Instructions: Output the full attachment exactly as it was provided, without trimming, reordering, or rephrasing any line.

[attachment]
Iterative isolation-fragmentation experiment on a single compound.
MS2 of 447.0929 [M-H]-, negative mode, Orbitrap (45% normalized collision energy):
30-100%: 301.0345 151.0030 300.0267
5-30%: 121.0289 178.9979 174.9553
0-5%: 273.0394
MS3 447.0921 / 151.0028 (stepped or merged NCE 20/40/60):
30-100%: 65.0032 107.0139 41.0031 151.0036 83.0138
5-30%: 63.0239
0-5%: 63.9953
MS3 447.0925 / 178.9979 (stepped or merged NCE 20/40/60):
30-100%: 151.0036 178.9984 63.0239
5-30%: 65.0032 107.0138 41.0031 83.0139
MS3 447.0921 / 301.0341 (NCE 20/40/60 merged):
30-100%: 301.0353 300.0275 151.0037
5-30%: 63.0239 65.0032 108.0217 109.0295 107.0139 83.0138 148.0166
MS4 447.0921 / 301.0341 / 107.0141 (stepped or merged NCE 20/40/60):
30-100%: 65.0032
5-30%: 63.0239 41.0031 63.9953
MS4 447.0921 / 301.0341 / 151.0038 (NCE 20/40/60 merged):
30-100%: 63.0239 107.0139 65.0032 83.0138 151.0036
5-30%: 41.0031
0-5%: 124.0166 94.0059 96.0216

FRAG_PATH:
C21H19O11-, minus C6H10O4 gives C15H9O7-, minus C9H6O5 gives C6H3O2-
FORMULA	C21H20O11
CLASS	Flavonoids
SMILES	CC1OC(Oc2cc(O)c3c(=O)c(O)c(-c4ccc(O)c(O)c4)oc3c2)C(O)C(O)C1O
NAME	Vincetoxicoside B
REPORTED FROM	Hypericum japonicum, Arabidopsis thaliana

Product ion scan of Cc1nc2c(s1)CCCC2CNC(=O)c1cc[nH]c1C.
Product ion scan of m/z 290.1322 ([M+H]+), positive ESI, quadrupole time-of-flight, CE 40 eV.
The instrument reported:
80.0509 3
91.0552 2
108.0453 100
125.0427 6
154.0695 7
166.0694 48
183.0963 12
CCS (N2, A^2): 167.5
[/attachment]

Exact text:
Iterative isolation-fragmentation experiment on a single compound.
MS2 of 447.0929 [M-H]-, negative mode, Orbitrap (45% normalized collision energy):
30-100%: 301.0345 151.0030 300.0267
5-30%: 121.0289 178.9979 174.9553
0-5%: 273.0394
MS3 447.0921 / 151.0028 (stepped or merged NCE 20/40/60):
30-100%: 65.0032 107.0139 41.0031 151.0036 83.0138
5-30%: 63.0239
0-5%: 63.9953
MS3 447.0925 / 178.9979 (stepped or merged NCE 20/40/60):
30-100%: 151.0036 178.9984 63.0239
5-30%: 65.0032 107.0138 41.0031 83.0139
MS3 447.0921 / 301.0341 (NCE 20/40/60 merged):
30-100%: 301.0353 300.0275 151.0037
5-30%: 63.0239 65.0032 108.0217 109.0295 107.0139 83.0138 148.0166
MS4 447.0921 / 301.0341 / 107.0141 (stepped or merged NCE 20/40/60):
30-100%: 65.0032
5-30%: 63.0239 41.0031 63.9953
MS4 447.0921 / 301.0341 / 151.0038 (NCE 20/40/60 merged):
30-100%: 63.0239 107.0139 65.0032 83.0138 151.0036
5-30%: 41.0031
0-5%: 124.0166 94.0059 96.0216

FRAG_PATH:
C21H19O11-, minus C6H10O4 gives C15H9O7-, minus C9H6O5 gives C6H3O2-
FORMULA	C21H20O11
CLASS	Flavonoids
SMILES	CC1OC(Oc2cc(O)c3c(=O)c(O)c(-c4ccc(O)c(O)c4)oc3c2)C(O)C(O)C1O
NAME	Vincetoxicoside B
REPORTED FROM	Hypericum japonicum, Arabidopsis thaliana

Product ion scan of Cc1nc2c(s1)CCCC2CNC(=O)c1cc[nH]c1C.
Product ion scan of m/z 290.1322 ([M+H]+), positive ESI, quadrupole time-of-flight, CE 40 eV.
The instrument reported:
80.0509 3
91.0552 2
108.0453 100
125.0427 6
154.0695 7
166.0694 48
183.0963 12
CCS (N2, A^2): 167.5